Tag Archives: retrograde motion

The Universe's Curve Ball: Real Retrograde Planets

Illustration of terrestrial, extrasolar planets. Credit: R. Hurt/NASA/JPL-Caltech

Just when you thought you knew what to expect from the firmament, it comes up with something crazy to defy all rational belief!

Starting with the Big Bang itself, and working our way through the basic creation of life to something called Hypervelocity stars (what you mean when you say “wish upon a shooting star,” and rarer than flawless diamonds, since what you think is a shooting star is actually a meteor), the universe has the most amazing tricks up its sleeve. Take, for example, our potential salvation, the ability to get off this rock called Urth and create Arbees and SuperCenters on a planet 20 lightyears away.

Sound crazy? Not any more! Not ever since Gliese 581g was recently discovered, located in the sweet spot (referred to as the Goldilocks zone) close enough to its sun for warmth, and far enough away so as not to become bacon sizzling in a pan, Gliese 581 is in the constellation of Libra, a plus for the marriage-minded.

It’s reassuring to note that if that planet doesn’t work out, there’s likely to be many more that will pop up in the lens of NASA’s Kepler satellite. I cannot tell you how relieved I am. I have long been concerned we were going to be stuck here, but it now seems there’s hope. Of course, we won’t be leaving anytime soon, so you can just unpack your suitcases.

In the meantime, while we create a crate to get us off this spinning rock, we have the wonderment of retrograde planets to think about. Did you know that there are a few planets that are actually capable of going retrograde? And here I thought it was one of those myths astrologers tell each other over a crackling fire at Celestial Camp! But no! The universe has provided us with actual retrograde planets:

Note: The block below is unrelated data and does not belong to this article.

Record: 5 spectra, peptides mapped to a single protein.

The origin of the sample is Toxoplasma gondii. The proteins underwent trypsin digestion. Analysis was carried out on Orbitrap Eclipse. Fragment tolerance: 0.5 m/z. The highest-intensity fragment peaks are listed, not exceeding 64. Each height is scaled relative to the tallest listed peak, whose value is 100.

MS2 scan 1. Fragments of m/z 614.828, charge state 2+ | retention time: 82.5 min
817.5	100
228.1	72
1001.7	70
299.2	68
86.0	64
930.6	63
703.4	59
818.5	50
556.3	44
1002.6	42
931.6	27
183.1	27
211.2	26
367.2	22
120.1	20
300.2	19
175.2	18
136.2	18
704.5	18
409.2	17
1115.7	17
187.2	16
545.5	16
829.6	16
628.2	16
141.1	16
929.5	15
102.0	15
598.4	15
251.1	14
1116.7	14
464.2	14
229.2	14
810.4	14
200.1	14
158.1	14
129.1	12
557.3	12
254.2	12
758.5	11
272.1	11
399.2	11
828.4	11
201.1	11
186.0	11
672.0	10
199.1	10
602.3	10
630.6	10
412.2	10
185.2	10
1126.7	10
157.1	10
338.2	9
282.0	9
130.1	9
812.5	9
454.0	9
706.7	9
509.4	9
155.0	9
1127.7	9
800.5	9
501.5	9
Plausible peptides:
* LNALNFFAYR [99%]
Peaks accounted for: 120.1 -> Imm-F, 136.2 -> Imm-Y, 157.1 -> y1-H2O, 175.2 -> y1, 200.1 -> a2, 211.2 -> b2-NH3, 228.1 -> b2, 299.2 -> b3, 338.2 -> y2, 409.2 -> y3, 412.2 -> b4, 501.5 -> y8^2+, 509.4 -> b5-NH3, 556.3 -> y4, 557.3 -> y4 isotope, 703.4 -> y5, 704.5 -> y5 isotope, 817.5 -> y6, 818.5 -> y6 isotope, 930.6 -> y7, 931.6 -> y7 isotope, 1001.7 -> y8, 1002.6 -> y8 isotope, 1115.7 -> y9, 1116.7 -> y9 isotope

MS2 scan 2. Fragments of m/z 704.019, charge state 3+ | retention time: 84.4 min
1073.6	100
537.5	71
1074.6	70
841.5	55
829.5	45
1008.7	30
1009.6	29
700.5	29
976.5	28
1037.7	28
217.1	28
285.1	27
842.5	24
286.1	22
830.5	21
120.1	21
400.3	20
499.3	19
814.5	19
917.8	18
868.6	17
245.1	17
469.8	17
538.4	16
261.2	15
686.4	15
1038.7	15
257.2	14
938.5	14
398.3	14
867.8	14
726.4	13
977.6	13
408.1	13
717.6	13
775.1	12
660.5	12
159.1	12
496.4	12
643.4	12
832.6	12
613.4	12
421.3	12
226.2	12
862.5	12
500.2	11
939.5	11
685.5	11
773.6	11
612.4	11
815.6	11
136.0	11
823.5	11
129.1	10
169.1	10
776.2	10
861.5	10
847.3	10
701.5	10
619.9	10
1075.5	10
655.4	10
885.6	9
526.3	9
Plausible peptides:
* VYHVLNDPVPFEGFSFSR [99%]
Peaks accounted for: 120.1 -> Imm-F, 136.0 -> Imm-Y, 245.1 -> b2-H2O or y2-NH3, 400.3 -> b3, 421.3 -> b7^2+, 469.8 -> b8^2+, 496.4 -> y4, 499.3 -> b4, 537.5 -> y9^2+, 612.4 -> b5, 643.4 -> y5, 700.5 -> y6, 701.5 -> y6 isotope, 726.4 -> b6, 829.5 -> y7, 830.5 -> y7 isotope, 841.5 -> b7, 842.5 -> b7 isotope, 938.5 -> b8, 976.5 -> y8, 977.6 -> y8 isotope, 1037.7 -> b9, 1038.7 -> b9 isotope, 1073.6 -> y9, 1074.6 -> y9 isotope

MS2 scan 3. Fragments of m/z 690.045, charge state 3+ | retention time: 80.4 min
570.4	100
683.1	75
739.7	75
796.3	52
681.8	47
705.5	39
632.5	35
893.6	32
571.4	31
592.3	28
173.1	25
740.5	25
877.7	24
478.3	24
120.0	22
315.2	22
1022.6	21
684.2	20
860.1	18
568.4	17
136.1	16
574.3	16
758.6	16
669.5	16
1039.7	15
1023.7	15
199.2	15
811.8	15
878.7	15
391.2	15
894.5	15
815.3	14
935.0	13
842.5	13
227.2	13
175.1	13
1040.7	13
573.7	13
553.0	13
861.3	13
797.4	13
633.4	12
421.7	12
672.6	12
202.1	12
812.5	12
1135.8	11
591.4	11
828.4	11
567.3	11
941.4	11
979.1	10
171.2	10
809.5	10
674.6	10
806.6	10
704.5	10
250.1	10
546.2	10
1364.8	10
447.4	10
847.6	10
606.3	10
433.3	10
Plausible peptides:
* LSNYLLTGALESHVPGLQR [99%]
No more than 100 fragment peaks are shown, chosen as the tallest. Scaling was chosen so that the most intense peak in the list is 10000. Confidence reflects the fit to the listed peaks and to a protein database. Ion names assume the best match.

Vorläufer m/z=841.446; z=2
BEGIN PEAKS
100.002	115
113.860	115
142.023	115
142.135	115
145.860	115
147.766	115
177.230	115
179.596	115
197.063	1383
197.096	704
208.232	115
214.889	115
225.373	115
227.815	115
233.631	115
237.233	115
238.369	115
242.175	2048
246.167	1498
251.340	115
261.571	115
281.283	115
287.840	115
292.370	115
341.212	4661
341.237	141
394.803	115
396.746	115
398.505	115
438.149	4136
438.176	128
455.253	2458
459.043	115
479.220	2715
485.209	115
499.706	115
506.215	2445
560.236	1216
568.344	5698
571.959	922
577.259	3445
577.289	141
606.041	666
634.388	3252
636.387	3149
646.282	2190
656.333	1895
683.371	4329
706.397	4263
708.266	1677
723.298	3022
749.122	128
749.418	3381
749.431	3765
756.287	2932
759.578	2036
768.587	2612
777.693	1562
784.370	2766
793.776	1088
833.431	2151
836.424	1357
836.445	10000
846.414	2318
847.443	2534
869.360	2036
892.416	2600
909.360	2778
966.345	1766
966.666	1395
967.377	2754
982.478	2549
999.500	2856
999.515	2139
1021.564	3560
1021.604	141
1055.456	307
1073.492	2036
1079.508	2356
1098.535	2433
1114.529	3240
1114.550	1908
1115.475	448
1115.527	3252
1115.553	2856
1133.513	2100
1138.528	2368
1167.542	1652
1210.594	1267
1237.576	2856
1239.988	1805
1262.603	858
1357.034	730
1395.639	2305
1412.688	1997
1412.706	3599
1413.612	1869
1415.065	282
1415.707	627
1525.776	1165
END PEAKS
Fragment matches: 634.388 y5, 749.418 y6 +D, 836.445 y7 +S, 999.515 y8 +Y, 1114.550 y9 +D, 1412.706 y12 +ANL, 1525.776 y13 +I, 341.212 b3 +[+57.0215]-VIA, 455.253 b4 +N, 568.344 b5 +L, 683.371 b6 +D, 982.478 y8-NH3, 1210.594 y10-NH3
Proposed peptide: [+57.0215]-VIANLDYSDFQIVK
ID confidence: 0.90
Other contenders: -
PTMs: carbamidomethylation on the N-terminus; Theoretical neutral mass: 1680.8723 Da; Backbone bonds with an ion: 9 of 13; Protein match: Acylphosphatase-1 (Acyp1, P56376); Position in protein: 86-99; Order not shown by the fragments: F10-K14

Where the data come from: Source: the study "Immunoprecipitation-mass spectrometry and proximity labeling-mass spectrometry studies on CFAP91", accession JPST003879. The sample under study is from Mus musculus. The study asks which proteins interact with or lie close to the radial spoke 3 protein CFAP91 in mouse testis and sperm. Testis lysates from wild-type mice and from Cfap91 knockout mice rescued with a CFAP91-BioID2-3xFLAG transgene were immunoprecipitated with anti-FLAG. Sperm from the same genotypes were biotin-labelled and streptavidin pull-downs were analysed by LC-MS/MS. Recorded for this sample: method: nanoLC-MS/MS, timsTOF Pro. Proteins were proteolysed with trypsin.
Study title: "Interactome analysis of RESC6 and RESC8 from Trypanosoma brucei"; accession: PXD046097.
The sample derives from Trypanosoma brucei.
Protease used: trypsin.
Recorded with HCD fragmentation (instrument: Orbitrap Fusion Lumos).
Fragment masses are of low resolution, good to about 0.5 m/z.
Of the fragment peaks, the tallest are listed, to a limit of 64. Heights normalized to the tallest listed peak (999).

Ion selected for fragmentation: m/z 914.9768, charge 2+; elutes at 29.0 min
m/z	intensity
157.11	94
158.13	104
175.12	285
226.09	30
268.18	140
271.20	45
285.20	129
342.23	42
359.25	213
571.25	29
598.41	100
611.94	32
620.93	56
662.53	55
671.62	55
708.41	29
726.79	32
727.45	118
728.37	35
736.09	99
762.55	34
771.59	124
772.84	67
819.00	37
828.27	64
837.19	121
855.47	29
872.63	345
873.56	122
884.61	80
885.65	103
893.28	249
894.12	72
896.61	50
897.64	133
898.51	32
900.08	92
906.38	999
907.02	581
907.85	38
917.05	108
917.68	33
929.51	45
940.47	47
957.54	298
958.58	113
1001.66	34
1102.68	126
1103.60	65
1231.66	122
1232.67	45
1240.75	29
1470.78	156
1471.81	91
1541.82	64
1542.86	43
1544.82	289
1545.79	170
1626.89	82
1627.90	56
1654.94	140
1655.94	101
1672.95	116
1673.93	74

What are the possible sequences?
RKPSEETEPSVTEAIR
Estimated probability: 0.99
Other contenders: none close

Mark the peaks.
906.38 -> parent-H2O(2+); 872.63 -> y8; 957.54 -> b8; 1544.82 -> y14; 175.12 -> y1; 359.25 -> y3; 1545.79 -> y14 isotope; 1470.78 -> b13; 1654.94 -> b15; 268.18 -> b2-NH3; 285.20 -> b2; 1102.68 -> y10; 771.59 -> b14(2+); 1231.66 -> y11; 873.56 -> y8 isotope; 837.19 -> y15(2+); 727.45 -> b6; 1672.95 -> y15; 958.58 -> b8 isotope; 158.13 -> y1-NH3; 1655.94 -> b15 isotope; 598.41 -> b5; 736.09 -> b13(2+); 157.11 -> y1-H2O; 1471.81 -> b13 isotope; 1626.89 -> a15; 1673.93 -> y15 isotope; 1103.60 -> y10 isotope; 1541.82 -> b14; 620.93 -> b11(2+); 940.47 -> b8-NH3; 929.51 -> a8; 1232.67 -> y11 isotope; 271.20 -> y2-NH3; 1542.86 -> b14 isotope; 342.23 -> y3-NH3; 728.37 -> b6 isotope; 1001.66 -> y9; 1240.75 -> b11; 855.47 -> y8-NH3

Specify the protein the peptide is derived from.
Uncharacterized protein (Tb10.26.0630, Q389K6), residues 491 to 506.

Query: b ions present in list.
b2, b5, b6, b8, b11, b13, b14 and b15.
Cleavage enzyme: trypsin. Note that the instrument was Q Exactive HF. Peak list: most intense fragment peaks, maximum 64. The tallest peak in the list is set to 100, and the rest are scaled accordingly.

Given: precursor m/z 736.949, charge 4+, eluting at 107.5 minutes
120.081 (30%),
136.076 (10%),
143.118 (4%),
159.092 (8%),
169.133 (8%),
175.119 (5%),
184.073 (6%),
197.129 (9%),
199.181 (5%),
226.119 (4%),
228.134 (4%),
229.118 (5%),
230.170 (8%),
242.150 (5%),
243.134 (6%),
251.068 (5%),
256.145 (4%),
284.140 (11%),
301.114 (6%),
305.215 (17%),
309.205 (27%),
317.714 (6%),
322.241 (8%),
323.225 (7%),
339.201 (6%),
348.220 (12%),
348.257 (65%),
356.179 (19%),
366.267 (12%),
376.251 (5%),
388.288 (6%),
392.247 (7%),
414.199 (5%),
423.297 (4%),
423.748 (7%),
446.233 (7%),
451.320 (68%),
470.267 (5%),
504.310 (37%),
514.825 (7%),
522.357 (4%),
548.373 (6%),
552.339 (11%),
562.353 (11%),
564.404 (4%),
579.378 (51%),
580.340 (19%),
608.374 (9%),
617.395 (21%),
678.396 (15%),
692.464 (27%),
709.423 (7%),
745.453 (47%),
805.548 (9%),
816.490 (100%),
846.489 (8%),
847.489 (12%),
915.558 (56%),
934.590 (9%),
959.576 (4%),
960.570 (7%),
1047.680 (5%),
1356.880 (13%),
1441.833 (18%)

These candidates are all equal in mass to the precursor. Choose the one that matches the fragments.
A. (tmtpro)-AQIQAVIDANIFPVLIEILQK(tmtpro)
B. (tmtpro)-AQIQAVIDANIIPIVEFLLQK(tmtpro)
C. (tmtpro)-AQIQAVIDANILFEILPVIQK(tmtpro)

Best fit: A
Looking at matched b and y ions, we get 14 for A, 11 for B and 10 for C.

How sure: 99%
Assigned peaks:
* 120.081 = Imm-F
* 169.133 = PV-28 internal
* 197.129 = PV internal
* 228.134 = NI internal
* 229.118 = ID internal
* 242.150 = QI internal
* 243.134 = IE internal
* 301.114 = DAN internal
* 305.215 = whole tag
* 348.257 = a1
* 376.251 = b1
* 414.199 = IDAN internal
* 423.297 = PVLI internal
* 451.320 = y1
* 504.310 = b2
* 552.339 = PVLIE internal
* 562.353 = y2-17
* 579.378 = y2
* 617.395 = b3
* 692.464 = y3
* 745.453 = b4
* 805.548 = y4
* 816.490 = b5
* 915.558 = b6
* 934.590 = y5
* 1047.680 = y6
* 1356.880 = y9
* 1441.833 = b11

Astronomers believed that binary star systems were too volatile to support many planets, because the overlapping gravitational forces of the two stars would pull most planets apart. But one exoplanet 69 light-years away survives just fine… by orbiting the wrong way… Retrograde orbits are rare, and we’ve never seen anything quite like this before in our exploration of extrasolar planets. Still, they’re not unknown, at least in this solar system’s moons – most famously, Neptune’s major moon Triton is in a retrograde orbit, a likely artifact of its previous existence as a massive asteroid in the Kuiper Belt.

Retrograde motion, no longer real only in crazy astrologers’ minds!

I like simply knowing retrograde planets exist at all. It makes me happy, because being in the House of Astrology requires an awful lot of acceptance of hearing that planets can’t actually go retrograde (or at least, this is what I’ve been told and taught to believe).

It’s good to know that it’s at least possible. When something you thought was impossible suddenly becomes possible, I don’t know about you, but it lets some fresh air into an otherwise very stuffy room in my mind. Perhaps one can consider it transiting Uranus in Pisces’ last gasp of Zephyrus-wind into the trine with my natal sun/solar sails, but I like to learn something new every day, when it’s possible.

Last but not least, the planets themselves are a quizzical conundrum to scientists, who scratch their heads and stay up late at night, wondering things I also wonder, but from a slightly different perspective. Scientists think planets, to a large extent, are actually pretty weird:

It might sound strange because we live on one, but planets are some of the more mysterious members of the universe. So far, no theory can fully explain how disks of gas and dust around stars form planets—particularly rocky ones. Not making matters easier is the fact that most of a planet is concealed beneath its surface. Advanced gadgetry can offer clues of what lies beneath, but we have heavily explored only a few planets in the solar system. Only in 1999 was the first planet outside of our celestial neighborhood detected, and in November 2008 the first bona fide exoplanet images taken.

When you think about it, we actually know very little about the universe. Given how little we truly know, I think leaving our minds open to possibility makes a lot of sense, and, in my opinion, that leaves room for discovery on a broad array of topics, including the infamous question of whether (or why) astrology ‘works.’